Using "#ifdef" for toggles is really bad. I've always known that, but I keep doing it. The big problem with it is if you put in the wrong name to check for ifdef, it just returns false with no error. That hits you in two ways, one is just if you put in a typo in your ifdef it will never be true. Perhaps worse is when you change the name of the thing that you are toggling, all the old checks just fail. Of course what you should do is just "#if " for the toggle.
Musicians cover the wrong thing. Listen up musicians, let me straighten you out. They tend to do covers of songs that are good songs to begin with, or that are popular. This is the wrong criterion; you should cover songs that you can make *better*. In particular, songs where doing a different version would show the original song in amusing new light (the semi-comedy cover is okay, like Macha's "Believe" or Luna's "Sweet Child of Mine") , but mainly songs where the original execution was flawed and the true beauty of the song was not expressed through the first performance. Some good examples would be pretty much any Bob Dylan song or any Steve Merritt song because god those guys are awful singers, but they write great songs, so there's a lot of potential for covers. In any case, the new MGMT covers album is the epitome of what not to do. The original versions of the MGMT songs are the perfect expression of those songs. The best a cover can do is come close to the original, but mainly they just leave you unsatisfied and frustrated that you're not just listening to the better original version. (yes, I know that this is mainly due to stupid record companies; the cover albums are just created because the original sold well and the producer is trying to make some money off that)
I can easily be guilted or pressured into doing things. Not because I actually feel guilty or want to please the person (in fact, quite the opposite, when somebody tries to make me feel like I "should" so something it makes me want to *displease* them or just ignore them). Rather it's because I just find it so unpleasant I want them to stop and go away, and usually the easiest way is just to give them what they want.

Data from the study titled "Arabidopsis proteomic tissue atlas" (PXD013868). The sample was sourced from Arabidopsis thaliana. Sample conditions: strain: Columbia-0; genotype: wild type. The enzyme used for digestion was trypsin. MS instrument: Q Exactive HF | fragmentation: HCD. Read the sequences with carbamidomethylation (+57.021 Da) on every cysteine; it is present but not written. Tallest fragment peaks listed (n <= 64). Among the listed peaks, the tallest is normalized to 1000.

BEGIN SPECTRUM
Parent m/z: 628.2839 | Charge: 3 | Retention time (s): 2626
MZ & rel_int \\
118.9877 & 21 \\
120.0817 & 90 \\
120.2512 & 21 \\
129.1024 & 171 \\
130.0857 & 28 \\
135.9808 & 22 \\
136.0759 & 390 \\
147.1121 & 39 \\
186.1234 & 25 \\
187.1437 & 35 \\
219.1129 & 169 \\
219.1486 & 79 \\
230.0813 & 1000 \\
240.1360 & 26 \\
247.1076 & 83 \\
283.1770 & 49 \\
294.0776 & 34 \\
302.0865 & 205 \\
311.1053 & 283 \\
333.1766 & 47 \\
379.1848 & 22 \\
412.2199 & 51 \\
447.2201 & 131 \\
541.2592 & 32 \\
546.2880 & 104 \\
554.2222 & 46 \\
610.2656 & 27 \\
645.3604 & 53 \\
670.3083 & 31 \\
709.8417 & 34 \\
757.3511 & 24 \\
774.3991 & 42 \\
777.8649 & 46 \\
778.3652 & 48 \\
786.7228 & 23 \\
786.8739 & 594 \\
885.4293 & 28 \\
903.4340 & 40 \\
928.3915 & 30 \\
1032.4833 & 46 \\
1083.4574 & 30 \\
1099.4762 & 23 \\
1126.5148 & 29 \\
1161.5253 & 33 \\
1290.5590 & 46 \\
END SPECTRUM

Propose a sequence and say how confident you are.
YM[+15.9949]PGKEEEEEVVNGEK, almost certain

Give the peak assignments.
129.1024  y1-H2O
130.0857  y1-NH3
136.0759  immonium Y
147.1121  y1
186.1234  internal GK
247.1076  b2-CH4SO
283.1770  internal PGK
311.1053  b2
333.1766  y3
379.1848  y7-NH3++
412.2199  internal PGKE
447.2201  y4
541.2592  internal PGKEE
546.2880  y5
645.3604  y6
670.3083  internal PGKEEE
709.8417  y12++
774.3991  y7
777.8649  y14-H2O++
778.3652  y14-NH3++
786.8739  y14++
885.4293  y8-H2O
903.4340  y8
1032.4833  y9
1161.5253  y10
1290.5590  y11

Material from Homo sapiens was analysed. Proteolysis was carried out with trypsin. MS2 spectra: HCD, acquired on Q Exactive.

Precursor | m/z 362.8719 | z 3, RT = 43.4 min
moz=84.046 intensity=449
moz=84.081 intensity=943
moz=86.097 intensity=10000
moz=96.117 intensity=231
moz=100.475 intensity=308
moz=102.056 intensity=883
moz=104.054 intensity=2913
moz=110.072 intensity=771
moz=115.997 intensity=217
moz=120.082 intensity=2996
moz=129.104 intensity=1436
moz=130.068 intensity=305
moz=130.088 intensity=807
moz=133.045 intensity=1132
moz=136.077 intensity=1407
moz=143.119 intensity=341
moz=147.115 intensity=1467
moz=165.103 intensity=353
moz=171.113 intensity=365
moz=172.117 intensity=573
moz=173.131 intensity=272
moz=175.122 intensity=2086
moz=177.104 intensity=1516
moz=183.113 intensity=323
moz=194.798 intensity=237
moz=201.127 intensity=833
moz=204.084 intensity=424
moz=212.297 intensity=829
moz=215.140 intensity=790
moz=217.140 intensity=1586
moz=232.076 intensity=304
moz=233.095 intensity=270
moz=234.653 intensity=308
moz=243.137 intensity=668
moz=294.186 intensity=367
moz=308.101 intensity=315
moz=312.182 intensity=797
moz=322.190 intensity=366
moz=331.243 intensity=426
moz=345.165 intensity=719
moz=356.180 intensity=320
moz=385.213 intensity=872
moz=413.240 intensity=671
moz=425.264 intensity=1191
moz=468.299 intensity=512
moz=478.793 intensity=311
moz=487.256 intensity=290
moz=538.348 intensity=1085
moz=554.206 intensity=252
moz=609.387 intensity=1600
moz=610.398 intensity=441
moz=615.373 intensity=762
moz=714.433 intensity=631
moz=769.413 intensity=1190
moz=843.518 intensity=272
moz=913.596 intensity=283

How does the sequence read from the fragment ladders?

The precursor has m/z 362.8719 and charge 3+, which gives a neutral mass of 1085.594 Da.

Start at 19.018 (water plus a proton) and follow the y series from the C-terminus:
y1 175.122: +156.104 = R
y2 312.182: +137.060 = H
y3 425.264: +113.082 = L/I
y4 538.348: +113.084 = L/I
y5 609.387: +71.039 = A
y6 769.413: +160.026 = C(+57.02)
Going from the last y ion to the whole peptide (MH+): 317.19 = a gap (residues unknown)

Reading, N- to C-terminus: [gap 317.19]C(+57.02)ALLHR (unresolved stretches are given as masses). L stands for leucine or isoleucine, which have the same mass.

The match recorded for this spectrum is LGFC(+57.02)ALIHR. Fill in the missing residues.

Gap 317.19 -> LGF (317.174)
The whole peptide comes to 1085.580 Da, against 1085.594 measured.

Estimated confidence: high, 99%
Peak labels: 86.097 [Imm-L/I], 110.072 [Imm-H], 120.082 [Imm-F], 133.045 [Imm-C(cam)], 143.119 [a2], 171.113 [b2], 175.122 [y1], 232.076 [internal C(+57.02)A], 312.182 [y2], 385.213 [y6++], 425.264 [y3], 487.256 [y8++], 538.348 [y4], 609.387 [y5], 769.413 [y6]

I don't believe that people who claim to like super-snobby things actually like them. Examples - noise techno like DJ Spooky or Matmos. In movies, for example Igmar Bergman or Akira Kurosawa. With all of those I can recognize the high level of execution of what they're doing, but it's just so unpleasant, I can't imagine actually enjoying it. Anyway, I just assume that when someone says something like "oh, I adore Kurosawa" they're just lying to try to seem cultured.
I just came up with the perfect analogy for Popcap games today. They're like Television. Mildly amusing, somewhat engaging, not at all challenging or surprising, cute with lots of stimulus, but they let you turn off your brain and zone out. Most people love television. Most people love Popcap games.
One of the big problems with the Netflix ratings in practice is still selection bias. For example, the more obscure a movie is, the higher it gets rated, because the only people who rent it are people who probably know it or love it. Really old movies pretty much all have 4-5 star ratings, but that's only because the people who wouldn't like them don't rent them! In fact this isn't exactly a flaw in the ratings, because the ratings do not actually predict what you would think if you saw a movie - they predict how you would rate a movie *if you rented it*. It's a Bayesian kind of problem - their prediction is for the rating that you would make, given that you chose to rent it and rate it.